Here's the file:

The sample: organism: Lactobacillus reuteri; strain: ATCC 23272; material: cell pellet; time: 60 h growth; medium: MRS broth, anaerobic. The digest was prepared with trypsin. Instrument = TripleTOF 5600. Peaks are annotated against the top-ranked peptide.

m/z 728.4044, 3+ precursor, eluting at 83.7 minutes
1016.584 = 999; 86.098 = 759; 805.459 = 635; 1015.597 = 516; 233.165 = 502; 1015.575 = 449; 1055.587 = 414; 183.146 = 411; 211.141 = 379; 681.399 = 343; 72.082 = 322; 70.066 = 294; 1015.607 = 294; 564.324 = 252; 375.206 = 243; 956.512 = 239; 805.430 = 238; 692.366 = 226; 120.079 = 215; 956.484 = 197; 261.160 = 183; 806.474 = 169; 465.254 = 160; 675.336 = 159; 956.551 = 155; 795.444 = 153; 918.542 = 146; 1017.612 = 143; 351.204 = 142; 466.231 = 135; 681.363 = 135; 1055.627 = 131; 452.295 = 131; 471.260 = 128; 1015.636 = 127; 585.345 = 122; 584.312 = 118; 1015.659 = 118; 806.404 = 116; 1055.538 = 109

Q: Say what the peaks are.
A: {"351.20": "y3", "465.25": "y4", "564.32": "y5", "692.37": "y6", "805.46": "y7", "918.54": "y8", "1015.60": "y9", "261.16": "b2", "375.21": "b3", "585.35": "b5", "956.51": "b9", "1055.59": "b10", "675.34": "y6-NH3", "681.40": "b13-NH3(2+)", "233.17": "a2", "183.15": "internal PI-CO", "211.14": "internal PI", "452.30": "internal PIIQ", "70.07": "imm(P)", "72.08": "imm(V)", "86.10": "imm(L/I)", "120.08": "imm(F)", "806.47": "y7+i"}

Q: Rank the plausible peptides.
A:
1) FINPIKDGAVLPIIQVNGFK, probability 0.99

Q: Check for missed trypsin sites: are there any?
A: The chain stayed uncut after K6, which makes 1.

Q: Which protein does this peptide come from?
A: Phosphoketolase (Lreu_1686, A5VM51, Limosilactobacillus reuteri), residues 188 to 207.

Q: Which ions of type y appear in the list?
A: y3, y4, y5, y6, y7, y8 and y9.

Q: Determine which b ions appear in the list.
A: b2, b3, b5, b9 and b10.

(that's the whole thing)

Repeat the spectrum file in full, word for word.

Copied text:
The sample: organism: Lactobacillus reuteri; strain: ATCC 23272; material: cell pellet; time: 60 h growth; medium: MRS broth, anaerobic. The digest was prepared with trypsin. Instrument = TripleTOF 5600. Peaks are annotated against the top-ranked peptide.

m/z 728.4044, 3+ precursor, eluting at 83.7 minutes
1016.584 = 999; 86.098 = 759; 805.459 = 635; 1015.597 = 516; 233.165 = 502; 1015.575 = 449; 1055.587 = 414; 183.146 = 411; 211.141 = 379; 681.399 = 343; 72.082 = 322; 70.066 = 294; 1015.607 = 294; 564.324 = 252; 375.206 = 243; 956.512 = 239; 805.430 = 238; 692.366 = 226; 120.079 = 215; 956.484 = 197; 261.160 = 183; 806.474 = 169; 465.254 = 160; 675.336 = 159; 956.551 = 155; 795.444 = 153; 918.542 = 146; 1017.612 = 143; 351.204 = 142; 466.231 = 135; 681.363 = 135; 1055.627 = 131; 452.295 = 131; 471.260 = 128; 1015.636 = 127; 585.345 = 122; 584.312 = 118; 1015.659 = 118; 806.404 = 116; 1055.538 = 109

Q: Say what the peaks are.
A: {"351.20": "y3", "465.25": "y4", "564.32": "y5", "692.37": "y6", "805.46": "y7", "918.54": "y8", "1015.60": "y9", "261.16": "b2", "375.21": "b3", "585.35": "b5", "956.51": "b9", "1055.59": "b10", "675.34": "y6-NH3", "681.40": "b13-NH3(2+)", "233.17": "a2", "183.15": "internal PI-CO", "211.14": "internal PI", "452.30": "internal PIIQ", "70.07": "imm(P)", "72.08": "imm(V)", "86.10": "imm(L/I)", "120.08": "imm(F)", "806.47": "y7+i"}

Q: Rank the plausible peptides.
A:
1) FINPIKDGAVLPIIQVNGFK, probability 0.99

Q: Check for missed trypsin sites: are there any?
A: The chain stayed uncut after K6, which makes 1.

Q: Which protein does this peptide come from?
A: Phosphoketolase (Lreu_1686, A5VM51, Limosilactobacillus reuteri), residues 188 to 207.

Q: Which ions of type y appear in the list?
A: y3, y4, y5, y6, y7, y8 and y9.

Q: Determine which b ions appear in the list.
A: b2, b3, b5, b9 and b10.